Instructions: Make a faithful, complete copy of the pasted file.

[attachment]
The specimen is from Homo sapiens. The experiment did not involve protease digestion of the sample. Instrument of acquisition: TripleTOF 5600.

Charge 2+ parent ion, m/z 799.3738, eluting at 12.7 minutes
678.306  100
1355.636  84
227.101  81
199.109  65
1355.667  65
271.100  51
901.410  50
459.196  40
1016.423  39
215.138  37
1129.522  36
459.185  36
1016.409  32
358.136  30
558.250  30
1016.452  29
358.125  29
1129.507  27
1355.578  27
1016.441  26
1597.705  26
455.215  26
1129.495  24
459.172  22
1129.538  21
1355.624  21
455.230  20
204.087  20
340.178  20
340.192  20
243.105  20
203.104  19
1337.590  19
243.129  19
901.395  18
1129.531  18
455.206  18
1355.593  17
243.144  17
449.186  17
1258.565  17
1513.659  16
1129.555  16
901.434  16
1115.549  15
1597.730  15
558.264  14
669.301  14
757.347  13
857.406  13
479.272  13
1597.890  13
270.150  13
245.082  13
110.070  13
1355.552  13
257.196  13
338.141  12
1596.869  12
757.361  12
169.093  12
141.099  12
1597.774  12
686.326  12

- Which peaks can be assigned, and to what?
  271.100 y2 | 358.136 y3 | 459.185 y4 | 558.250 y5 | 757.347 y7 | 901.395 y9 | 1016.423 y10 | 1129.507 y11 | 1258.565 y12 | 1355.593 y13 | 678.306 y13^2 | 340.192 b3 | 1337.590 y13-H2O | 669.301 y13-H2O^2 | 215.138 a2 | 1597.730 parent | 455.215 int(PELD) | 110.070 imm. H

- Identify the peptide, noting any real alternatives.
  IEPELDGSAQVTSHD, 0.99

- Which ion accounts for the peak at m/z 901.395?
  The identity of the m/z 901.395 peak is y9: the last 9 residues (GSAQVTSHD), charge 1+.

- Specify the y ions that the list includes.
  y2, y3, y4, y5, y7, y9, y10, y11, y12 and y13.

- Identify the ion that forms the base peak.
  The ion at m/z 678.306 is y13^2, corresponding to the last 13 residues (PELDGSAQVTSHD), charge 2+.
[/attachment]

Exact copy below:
The specimen is from Homo sapiens. The experiment did not involve protease digestion of the sample. Instrument of acquisition: TripleTOF 5600.

Charge 2+ parent ion, m/z 799.3738, eluting at 12.7 minutes
678.306  100
1355.636  84
227.101  81
199.109  65
1355.667  65
271.100  51
901.410  50
459.196  40
1016.423  39
215.138  37
1129.522  36
459.185  36
1016.409  32
358.136  30
558.250  30
1016.452  29
358.125  29
1129.507  27
1355.578  27
1016.441  26
1597.705  26
455.215  26
1129.495  24
459.172  22
1129.538  21
1355.624  21
455.230  20
204.087  20
340.178  20
340.192  20
243.105  20
203.104  19
1337.590  19
243.129  19
901.395  18
1129.531  18
455.206  18
1355.593  17
243.144  17
449.186  17
1258.565  17
1513.659  16
1129.555  16
901.434  16
1115.549  15
1597.730  15
558.264  14
669.301  14
757.347  13
857.406  13
479.272  13
1597.890  13
270.150  13
245.082  13
110.070  13
1355.552  13
257.196  13
338.141  12
1596.869  12
757.361  12
169.093  12
141.099  12
1597.774  12
686.326  12

- Which peaks can be assigned, and to what?
  271.100 y2 | 358.136 y3 | 459.185 y4 | 558.250 y5 | 757.347 y7 | 901.395 y9 | 1016.423 y10 | 1129.507 y11 | 1258.565 y12 | 1355.593 y13 | 678.306 y13^2 | 340.192 b3 | 1337.590 y13-H2O | 669.301 y13-H2O^2 | 215.138 a2 | 1597.730 parent | 455.215 int(PELD) | 110.070 imm. H

- Identify the peptide, noting any real alternatives.
  IEPELDGSAQVTSHD, 0.99

- Which ion accounts for the peak at m/z 901.395?
  The identity of the m/z 901.395 peak is y9: the last 9 residues (GSAQVTSHD), charge 1+.

- Specify the y ions that the list includes.
  y2, y3, y4, y5, y7, y9, y10, y11, y12 and y13.

- Identify the ion that forms the base peak.
  The ion at m/z 678.306 is y13^2, corresponding to the last 13 residues (PELDGSAQVTSHD), charge 2+.